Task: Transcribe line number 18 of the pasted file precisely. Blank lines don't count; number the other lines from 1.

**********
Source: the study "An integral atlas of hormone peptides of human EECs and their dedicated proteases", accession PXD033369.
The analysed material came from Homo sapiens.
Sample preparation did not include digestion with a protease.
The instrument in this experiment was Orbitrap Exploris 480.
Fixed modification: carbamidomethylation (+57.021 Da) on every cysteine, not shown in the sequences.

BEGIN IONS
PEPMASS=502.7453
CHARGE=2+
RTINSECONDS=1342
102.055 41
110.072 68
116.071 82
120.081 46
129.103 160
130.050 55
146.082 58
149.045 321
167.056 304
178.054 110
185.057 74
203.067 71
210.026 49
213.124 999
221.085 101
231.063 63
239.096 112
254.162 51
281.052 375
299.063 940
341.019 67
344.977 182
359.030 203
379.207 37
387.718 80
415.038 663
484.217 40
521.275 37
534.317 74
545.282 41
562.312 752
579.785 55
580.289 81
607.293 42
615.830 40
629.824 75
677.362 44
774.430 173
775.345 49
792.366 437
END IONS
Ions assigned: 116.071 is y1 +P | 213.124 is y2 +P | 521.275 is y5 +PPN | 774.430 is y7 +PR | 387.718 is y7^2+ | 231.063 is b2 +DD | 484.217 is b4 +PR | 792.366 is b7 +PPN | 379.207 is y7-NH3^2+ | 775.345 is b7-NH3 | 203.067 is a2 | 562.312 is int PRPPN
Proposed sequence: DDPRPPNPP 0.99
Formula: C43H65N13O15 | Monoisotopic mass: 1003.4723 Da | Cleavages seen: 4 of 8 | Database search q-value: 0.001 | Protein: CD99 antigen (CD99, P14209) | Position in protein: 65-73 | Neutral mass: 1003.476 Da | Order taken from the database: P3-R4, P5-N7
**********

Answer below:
167.056 304